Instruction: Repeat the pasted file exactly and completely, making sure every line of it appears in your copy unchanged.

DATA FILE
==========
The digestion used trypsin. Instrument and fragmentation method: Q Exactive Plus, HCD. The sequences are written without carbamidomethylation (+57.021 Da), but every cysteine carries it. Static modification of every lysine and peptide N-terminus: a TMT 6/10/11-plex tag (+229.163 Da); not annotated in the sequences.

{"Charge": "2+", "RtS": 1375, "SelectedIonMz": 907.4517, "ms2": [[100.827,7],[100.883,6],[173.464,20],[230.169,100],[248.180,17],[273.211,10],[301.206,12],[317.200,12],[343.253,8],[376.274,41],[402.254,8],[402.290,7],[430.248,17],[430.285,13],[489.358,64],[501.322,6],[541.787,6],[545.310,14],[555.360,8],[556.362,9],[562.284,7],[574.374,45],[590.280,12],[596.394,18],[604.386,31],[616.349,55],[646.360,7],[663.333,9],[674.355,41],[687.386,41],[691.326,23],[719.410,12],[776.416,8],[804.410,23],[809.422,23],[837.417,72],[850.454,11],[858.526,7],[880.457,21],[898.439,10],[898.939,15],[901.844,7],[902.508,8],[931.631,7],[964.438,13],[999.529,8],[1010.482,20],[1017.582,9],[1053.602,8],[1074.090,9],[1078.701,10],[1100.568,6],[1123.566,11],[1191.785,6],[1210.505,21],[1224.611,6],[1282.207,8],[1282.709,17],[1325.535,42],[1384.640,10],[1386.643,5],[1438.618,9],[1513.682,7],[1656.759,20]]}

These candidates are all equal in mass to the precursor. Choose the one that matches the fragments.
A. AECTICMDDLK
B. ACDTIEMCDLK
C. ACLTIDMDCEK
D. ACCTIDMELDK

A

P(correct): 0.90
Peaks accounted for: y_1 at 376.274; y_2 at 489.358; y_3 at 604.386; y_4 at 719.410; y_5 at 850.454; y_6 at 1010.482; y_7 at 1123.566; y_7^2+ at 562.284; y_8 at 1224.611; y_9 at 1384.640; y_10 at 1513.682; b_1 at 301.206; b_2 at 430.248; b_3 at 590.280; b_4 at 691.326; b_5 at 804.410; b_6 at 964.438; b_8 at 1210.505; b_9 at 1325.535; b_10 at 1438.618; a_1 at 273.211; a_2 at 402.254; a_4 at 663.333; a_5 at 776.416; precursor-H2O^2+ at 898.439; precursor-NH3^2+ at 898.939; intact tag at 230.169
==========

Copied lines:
The digestion used trypsin. Instrument and fragmentation method: Q Exactive Plus, HCD. The sequences are written without carbamidomethylation (+57.021 Da), but every cysteine carries it. Static modification of every lysine and peptide N-terminus: a TMT 6/10/11-plex tag (+229.163 Da); not annotated in the sequences.

{"Charge": "2+", "RtS": 1375, "SelectedIonMz": 907.4517, "ms2": [[100.827,7],[100.883,6],[173.464,20],[230.169,100],[248.180,17],[273.211,10],[301.206,12],[317.200,12],[343.253,8],[376.274,41],[402.254,8],[402.290,7],[430.248,17],[430.285,13],[489.358,64],[501.322,6],[541.787,6],[545.310,14],[555.360,8],[556.362,9],[562.284,7],[574.374,45],[590.280,12],[596.394,18],[604.386,31],[616.349,55],[646.360,7],[663.333,9],[674.355,41],[687.386,41],[691.326,23],[719.410,12],[776.416,8],[804.410,23],[809.422,23],[837.417,72],[850.454,11],[858.526,7],[880.457,21],[898.439,10],[898.939,15],[901.844,7],[902.508,8],[931.631,7],[964.438,13],[999.529,8],[1010.482,20],[1017.582,9],[1053.602,8],[1074.090,9],[1078.701,10],[1100.568,6],[1123.566,11],[1191.785,6],[1210.505,21],[1224.611,6],[1282.207,8],[1282.709,17],[1325.535,42],[1384.640,10],[1386.643,5],[1438.618,9],[1513.682,7],[1656.759,20]]}

These candidates are all equal in mass to the precursor. Choose the one that matches the fragments.
A. AECTICMDDLK
B. ACDTIEMCDLK
C. ACLTIDMDCEK
D. ACCTIDMELDK

A

P(correct): 0.90
Peaks accounted for: y_1 at 376.274; y_2 at 489.358; y_3 at 604.386; y_4 at 719.410; y_5 at 850.454; y_6 at 1010.482; y_7 at 1123.566; y_7^2+ at 562.284; y_8 at 1224.611; y_9 at 1384.640; y_10 at 1513.682; b_1 at 301.206; b_2 at 430.248; b_3 at 590.280; b_4 at 691.326; b_5 at 804.410; b_6 at 964.438; b_8 at 1210.505; b_9 at 1325.535; b_10 at 1438.618; a_1 at 273.211; a_2 at 402.254; a_4 at 663.333; a_5 at 776.416; precursor-H2O^2+ at 898.439; precursor-NH3^2+ at 898.939; intact tag at 230.169